Remote Working? (but is it Intelligent Working?)
For the first time in history we have had mass adoption of a single technology in only a matter of weeks. Software to handle online conferencing has been around for years and whilst ‘common’ was not being used by all users as an everyday business tool.
Kapow! (or should I say Zoom?) – suddenly everyone is using it!
The question I have been asking people is exactly what problem do they think they are solving and have they looked thoroughly at the strengths, weaknesses, opportunities and threats that standalone conference call products like Zoom represent?
Panic buying doesn’t just extend to bread, hand sanitizer or toilet rolls. What we have seen is individuals and entire companies getting swept up in the feeling that they MUST have something to communicate with (NOW!) – and failing to think strategically or carry out their normal due diligence (e.g. read the terms & conditions!).
Surely 300,000,000 gazillion Zoom users can’t be wrong?
Well yes, actually a large number of them can be!
I don’t have the space here to list out the issues and so I would suggest that you try googling Zoom (security, data privacy, court cases, etc.) in order to find out for yourself. This obviously applies to many software suppliers – and that is the point. You should never make a buying decision without reviewing as much information available as possible. Don’t get me wrong – Zoom is an OK standalone product, but is it the right product for your business?
I certainly wouldn’t expect to find that the details of Clients that I invite to a Zoom meeting have then been sold on to a social media company.
So what are the alternatives to Zoom?
Hang on! Are we jumping the gun again here?
Shouldn’t we be asking ourselves ‘What are our requirements and how does any solution fit in as part of our distributed working strategy?
OK – So the Requirements
To me – the following would be the starting point for your requirements.
- You want to have the ability to provide secure communications (audio and/or video) to a set or sets of your staff from any location, any device and at any time.
- You need to ensure that it is GDPR compliant and that user security profiles are in line with your company security policy.
- You need legal confirmation that your business data remains your own and is not being passed on to any other 3rd party.
- Usage should be logged with the option to record calls and audit them afterwards.
- Call details should be held as part of your CRM.
- It needs to be integrated as part of your overall business technology suite.
- It needs to be cost effective.
Clearly I appreciate that many companies with no technology in place needed something quickly. However that should not mean that little or no commercial due diligence, testing or security assessment takes place.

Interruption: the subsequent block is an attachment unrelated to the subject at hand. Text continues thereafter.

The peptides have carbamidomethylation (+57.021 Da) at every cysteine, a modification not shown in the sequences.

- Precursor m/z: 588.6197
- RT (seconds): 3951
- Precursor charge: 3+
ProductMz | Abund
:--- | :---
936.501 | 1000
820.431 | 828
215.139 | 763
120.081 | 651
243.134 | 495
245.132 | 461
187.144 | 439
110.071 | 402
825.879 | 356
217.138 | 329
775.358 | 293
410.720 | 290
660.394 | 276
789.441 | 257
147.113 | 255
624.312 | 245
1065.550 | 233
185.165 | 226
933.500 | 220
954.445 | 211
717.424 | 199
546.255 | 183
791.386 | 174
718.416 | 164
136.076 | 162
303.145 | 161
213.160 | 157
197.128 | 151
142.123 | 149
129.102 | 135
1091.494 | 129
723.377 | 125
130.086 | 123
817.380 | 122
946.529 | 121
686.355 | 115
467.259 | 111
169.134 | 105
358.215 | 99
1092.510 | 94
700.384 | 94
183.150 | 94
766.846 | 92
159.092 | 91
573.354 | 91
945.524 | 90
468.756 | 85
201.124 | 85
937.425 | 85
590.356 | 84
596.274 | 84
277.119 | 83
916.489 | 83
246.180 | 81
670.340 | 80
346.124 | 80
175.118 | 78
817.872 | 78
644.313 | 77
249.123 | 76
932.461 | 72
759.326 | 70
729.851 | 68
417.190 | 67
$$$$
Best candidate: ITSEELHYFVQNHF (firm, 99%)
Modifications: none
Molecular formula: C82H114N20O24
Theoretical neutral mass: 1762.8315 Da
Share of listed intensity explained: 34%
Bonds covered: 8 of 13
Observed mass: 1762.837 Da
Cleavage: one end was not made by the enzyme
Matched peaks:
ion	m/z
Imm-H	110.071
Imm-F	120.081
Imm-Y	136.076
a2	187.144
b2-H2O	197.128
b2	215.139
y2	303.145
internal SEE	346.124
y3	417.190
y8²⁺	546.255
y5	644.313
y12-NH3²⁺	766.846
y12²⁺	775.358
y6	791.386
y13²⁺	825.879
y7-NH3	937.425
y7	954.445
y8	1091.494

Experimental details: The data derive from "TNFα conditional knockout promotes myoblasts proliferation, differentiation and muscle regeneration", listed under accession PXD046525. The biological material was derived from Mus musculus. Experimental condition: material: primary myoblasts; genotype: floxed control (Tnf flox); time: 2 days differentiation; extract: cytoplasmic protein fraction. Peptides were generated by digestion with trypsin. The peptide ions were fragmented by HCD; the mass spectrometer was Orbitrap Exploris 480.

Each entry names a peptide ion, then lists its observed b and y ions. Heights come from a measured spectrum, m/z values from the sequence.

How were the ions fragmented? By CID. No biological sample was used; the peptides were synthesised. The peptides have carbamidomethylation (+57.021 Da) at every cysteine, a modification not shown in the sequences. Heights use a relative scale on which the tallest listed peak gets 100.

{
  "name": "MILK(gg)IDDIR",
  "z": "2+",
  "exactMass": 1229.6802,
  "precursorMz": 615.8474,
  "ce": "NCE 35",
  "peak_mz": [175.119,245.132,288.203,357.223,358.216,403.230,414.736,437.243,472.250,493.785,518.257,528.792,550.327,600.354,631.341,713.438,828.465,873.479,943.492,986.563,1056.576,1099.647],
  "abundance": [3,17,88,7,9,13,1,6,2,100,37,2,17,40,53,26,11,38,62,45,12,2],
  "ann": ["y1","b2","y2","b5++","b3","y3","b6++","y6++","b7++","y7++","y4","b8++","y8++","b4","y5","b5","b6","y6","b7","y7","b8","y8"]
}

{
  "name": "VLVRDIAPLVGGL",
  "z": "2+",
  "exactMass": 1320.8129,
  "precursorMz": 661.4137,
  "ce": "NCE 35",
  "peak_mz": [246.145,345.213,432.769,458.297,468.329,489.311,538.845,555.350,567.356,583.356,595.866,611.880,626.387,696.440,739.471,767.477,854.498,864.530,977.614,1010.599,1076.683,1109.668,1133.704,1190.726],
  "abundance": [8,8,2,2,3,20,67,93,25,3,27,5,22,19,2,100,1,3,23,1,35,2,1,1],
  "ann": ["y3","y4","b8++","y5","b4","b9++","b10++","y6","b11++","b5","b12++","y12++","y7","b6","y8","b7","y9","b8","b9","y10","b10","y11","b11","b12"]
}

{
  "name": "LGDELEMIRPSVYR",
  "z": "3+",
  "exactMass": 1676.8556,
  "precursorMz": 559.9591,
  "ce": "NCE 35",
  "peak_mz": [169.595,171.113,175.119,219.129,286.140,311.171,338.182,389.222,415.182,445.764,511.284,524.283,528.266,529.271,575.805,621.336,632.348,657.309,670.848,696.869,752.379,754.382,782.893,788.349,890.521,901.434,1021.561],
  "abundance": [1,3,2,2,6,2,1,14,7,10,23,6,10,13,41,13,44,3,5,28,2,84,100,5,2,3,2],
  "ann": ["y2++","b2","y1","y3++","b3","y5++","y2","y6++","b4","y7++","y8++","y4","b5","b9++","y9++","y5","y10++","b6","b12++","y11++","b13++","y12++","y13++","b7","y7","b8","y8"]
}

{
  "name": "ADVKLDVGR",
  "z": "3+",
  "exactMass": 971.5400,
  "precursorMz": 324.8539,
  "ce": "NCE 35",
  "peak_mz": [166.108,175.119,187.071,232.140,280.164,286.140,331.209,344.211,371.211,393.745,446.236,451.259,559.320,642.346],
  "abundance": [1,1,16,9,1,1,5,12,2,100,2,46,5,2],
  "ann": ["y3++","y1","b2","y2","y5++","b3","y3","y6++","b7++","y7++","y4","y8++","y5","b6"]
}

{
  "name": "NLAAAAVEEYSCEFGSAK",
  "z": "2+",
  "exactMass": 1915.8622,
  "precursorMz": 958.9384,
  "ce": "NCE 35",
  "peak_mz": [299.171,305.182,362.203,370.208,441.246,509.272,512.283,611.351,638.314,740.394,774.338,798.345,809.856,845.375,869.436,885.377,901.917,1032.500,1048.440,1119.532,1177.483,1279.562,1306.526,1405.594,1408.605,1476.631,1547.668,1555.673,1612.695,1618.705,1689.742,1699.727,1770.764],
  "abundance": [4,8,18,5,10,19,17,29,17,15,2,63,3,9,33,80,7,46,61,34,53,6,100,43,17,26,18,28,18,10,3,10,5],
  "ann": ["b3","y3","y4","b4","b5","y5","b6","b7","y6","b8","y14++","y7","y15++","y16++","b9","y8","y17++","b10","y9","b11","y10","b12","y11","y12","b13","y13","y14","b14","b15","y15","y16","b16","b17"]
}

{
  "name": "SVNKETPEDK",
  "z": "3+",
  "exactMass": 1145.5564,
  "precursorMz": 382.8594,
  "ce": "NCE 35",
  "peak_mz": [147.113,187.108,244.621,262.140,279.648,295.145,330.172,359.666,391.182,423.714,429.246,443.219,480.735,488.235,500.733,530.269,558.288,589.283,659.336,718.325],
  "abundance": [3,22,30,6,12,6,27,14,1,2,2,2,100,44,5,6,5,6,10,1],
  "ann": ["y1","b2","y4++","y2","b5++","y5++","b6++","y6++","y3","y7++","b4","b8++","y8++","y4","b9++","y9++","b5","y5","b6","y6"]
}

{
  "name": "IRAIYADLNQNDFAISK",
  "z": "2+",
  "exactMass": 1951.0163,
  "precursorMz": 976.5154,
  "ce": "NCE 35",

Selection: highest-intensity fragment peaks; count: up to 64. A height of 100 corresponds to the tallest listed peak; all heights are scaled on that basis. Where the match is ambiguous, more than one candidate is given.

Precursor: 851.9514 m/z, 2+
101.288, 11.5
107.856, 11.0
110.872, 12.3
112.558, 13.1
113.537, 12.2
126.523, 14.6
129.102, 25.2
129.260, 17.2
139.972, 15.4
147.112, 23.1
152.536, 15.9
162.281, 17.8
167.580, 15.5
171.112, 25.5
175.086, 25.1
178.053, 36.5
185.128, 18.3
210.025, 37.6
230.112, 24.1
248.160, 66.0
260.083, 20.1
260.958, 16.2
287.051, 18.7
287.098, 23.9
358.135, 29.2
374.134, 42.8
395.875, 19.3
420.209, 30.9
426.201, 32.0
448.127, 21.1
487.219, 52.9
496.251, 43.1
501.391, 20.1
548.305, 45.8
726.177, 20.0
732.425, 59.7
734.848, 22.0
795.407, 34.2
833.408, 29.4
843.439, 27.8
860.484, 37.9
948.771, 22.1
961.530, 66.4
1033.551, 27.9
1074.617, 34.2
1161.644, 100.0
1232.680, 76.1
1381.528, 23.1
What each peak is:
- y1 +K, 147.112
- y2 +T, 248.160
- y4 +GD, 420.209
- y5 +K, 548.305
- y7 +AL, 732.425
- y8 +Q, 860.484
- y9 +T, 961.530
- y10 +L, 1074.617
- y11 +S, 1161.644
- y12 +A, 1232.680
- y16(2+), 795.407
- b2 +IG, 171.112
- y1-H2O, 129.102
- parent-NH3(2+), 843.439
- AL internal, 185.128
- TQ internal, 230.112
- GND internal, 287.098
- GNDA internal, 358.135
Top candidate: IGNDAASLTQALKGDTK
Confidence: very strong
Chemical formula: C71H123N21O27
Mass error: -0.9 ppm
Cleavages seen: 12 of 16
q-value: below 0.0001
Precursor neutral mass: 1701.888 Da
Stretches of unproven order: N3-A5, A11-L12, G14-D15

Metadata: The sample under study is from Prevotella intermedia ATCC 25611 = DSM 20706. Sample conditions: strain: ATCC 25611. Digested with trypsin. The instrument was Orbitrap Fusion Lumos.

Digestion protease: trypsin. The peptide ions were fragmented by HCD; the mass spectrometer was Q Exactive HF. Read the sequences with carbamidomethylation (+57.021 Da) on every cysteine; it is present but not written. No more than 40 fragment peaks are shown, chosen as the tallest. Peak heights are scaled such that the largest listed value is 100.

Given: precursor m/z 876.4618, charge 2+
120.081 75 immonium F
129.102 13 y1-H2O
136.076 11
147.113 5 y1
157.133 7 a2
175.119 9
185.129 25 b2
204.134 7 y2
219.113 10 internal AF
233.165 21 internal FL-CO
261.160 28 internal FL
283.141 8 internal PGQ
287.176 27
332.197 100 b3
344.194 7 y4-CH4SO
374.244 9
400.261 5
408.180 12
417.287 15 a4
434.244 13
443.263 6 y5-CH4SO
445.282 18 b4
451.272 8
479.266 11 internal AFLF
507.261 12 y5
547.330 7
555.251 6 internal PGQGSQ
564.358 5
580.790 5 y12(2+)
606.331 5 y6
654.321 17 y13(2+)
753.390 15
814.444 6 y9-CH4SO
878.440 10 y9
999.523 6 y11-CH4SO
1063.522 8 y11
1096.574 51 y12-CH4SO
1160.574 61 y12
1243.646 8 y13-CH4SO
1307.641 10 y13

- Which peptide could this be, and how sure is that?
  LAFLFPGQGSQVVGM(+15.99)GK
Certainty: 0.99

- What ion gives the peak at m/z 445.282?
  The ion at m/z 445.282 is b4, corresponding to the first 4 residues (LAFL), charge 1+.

And this doesn’t have to be a long process! The amount of information available at our fingertips these days is enormous – and you should never be afraid to ask the awkward questions – you may be pleased (and thankful) with the response!
What is the difference between Remote Working and Distributed Working?
Remote working makes the assumption that there remains an office or offices and that the worker is working away from that office.
Distributed working does not make any distinction in location and provides for collaborative woking as part of ‘joined up’ systems.
Remote working solutions typically are standalone applications and can be seen as silos’ of data.
Once you have done your homework then you will be in a better place to make the right decision for your company. As a wise man once said to me “time spent in reconnaissance is never wasted” – and yes he was in the Army.
Being blunt – I would not even consider suggesting going with a standalone tool. The only way forward for a modern company (small, medium or large) is a suite of business applications that are integrated, collaborative and (subject to your own security policies) can be used anywhere, at any time by any authorised user.
Starting in December 2019 for a Client based in Dublin Cloudtech carried out an independent and indepth review of the 15 most popular business suites.
There were over 40 dimensions to the review – including the ability to provide conference call & webinar functionality. We delivered our report in February and to our immense and genuine relief there was one product suite that came top (and by an enormous margin).
This was the Zoho One Suite.
Their Meeting application comes included as part of the Zoho One Suite – and meets the minimum critical requirements that I outlined earlier.
Whilst you may need a short term solution you should always create the time to make the best possible decision for your company. Think what the whole company needs and will benefit from when the crisis is over. Don’t find yourself boxed into a corner and end up with a set of standalone browser based applications. You’re only swapping the problems you had with your ‘old’ on premise based applications with new cloud based problems (lack of flexibility, data manually cut / pasted from one to the other, security issues, expensive, etc.).
Think collaboration, security and true distributed working.